Telco user group faces closure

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Telco user group faces closure

Merger talks continue with industry groups.

The Australia Telecommunications User Group faces closure after 30 years due to dwindling membership and lack of finances.

The industry group, which aimed to represent end-users in the corporate and government sectors, was negotiating with the Australian Computer Society and other industry groups to merge or absorb elements of ATUG's operations but had yet to finalise any arrangement.

Chairman David Swift doubted any member groups would appeal to the same demographic targeted by ATUG.

The 30-year-old member group recently farewelled Rosemary Sinclair as chief executive officer, replacing her in the interim with former Communications Alliance CEO Anne Hurley.

However, Sinclair's departure was seen as a catalyst for the board's decision to close its doors.

Swift said the board agreed to "go out on a high" and announce the closure ahead of further troubles.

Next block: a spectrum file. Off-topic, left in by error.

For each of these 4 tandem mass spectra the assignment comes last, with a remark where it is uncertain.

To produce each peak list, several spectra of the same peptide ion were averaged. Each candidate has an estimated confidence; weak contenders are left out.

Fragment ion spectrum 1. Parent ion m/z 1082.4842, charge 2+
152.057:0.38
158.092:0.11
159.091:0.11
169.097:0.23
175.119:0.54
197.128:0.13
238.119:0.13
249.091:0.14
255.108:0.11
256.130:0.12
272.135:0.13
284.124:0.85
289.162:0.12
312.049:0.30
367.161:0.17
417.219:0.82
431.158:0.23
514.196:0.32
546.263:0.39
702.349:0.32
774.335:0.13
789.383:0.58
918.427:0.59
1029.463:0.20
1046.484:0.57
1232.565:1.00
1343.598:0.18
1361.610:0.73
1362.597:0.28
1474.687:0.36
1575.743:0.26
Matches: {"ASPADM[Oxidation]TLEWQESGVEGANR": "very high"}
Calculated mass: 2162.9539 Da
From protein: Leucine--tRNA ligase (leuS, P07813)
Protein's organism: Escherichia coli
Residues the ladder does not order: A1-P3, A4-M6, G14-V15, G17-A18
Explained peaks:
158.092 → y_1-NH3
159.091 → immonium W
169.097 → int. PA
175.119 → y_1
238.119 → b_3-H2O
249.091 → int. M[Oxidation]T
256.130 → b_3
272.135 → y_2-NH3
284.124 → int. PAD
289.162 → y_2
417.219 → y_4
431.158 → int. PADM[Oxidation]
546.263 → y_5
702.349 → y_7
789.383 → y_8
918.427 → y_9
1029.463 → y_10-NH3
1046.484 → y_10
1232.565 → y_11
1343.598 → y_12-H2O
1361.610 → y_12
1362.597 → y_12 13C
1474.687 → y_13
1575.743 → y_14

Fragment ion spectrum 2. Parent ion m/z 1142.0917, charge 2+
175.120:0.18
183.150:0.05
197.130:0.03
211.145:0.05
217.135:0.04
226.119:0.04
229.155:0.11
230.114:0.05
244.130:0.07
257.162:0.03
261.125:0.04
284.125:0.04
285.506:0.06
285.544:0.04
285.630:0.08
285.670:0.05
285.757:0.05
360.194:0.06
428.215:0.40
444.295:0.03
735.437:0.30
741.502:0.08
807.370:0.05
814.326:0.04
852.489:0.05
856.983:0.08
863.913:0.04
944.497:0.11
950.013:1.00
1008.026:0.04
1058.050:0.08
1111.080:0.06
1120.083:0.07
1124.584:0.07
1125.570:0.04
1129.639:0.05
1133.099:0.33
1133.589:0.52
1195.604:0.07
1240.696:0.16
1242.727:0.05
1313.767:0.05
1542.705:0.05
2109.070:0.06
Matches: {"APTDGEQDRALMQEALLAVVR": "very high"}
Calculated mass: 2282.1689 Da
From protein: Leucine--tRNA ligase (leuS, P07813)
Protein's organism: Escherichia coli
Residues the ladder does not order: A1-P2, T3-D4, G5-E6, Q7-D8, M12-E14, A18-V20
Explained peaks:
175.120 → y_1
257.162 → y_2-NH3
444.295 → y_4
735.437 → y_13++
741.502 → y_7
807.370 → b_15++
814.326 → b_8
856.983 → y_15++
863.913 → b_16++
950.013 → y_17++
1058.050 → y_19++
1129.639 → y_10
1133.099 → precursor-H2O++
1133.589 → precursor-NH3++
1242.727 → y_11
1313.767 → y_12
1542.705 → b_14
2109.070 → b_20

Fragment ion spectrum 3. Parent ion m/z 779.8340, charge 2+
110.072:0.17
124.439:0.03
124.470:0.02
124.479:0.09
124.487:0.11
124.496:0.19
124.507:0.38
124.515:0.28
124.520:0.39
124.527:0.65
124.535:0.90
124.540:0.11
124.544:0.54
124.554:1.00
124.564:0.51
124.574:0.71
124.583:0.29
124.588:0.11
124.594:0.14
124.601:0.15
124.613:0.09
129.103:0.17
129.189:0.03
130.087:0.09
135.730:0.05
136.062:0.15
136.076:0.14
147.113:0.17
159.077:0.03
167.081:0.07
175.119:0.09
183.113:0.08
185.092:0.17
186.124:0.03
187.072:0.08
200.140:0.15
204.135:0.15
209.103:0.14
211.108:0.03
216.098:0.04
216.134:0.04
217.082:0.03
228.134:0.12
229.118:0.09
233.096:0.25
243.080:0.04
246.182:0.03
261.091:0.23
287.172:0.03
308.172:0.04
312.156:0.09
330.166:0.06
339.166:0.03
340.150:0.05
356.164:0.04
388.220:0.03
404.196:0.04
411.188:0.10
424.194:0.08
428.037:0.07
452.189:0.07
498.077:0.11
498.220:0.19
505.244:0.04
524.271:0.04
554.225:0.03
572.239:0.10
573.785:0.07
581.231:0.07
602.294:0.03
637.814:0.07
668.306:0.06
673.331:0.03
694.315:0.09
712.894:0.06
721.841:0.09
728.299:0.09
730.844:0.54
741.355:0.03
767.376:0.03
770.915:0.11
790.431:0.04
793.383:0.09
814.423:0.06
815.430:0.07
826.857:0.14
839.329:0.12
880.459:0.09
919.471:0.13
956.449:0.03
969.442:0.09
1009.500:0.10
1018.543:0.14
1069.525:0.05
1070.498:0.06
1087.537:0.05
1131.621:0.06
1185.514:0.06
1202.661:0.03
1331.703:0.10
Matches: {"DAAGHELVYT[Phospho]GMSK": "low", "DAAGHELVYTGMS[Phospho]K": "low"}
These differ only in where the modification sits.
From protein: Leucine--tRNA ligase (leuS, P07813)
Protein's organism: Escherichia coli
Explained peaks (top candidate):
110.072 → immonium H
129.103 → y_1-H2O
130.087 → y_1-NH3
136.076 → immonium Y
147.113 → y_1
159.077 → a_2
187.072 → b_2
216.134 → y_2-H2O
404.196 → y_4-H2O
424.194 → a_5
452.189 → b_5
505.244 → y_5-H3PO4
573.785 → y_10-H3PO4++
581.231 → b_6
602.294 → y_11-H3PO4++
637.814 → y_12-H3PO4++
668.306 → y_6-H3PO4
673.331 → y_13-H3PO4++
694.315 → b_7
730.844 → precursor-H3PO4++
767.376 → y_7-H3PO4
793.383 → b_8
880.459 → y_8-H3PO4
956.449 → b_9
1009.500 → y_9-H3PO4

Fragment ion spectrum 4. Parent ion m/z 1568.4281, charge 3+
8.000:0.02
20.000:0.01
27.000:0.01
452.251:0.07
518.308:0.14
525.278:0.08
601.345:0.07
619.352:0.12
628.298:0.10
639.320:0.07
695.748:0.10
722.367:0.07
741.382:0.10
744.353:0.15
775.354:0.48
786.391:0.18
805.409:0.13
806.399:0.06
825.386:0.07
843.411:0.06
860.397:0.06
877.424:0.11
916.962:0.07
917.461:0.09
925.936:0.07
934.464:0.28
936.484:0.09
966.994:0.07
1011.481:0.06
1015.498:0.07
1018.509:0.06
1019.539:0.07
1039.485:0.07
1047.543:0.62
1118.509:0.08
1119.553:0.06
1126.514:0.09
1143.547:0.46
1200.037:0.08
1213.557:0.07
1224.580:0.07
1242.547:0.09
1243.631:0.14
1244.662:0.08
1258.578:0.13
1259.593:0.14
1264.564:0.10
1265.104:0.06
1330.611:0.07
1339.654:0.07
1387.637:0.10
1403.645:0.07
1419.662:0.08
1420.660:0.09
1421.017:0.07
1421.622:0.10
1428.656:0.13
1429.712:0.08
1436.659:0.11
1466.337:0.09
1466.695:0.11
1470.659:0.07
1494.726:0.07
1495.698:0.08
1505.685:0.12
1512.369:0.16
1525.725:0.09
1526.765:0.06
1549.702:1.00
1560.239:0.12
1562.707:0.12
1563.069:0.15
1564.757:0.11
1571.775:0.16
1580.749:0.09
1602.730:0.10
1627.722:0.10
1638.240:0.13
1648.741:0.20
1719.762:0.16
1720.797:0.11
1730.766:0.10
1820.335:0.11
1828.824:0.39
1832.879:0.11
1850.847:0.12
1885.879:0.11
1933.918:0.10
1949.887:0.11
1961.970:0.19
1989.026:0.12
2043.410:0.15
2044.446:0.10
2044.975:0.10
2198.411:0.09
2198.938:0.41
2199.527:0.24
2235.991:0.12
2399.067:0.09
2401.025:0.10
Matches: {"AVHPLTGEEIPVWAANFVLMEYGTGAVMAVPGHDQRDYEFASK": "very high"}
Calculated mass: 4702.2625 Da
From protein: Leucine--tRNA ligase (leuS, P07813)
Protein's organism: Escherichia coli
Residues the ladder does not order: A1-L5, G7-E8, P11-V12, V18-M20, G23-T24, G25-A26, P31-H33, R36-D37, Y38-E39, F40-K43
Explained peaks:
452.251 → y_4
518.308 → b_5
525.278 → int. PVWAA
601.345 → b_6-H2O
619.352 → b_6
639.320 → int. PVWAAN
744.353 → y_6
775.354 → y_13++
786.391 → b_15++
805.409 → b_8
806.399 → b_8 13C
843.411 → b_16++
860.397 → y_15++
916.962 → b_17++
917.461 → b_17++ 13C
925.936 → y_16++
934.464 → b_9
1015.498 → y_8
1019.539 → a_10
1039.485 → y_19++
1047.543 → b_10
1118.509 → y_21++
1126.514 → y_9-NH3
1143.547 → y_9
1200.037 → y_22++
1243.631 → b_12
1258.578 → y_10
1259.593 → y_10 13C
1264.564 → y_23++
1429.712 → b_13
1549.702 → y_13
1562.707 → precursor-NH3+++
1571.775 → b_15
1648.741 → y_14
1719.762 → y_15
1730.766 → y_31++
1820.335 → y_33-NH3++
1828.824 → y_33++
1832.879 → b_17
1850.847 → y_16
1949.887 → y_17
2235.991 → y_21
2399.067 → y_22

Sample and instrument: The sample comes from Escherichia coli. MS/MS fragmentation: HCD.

"It's very sad after 30 years, having been involved with [ATUG] for most of it," he said.

"It's not only ATUG, the trade shows are getting smaller. There's so much information on the internet and it's getting harder to justify your position as the disseminater of information, which was the case 30 years ago."

The group had been seen by internal state division heads as being "inactive" while externally Swift admitted the group lacked the scope and membership to influence decision-making in favour of its demographic.

Since its establishment in 1981, the group had contributed toward early industry pushes for a separation to then government-owned Telecom Australia.

Though Swift said he was proud of the work ATUG had done during its existence, he said there was a case for a similar body to fill its role in establishing the views held by the corporate and government sectors.

"Whereas 30 years ago we opened our doors on the basis of trying to get better services for corporate and government-type customers, now with the NBN there's a great body of thought to think that battle's won," he said. "I certainly don't think that battle is won at all.

"Someone needs to keep these people honest, someone needs to be watching them and making sure that corporate and government views are embraced. Unfortunately ATUG is no longer in that place."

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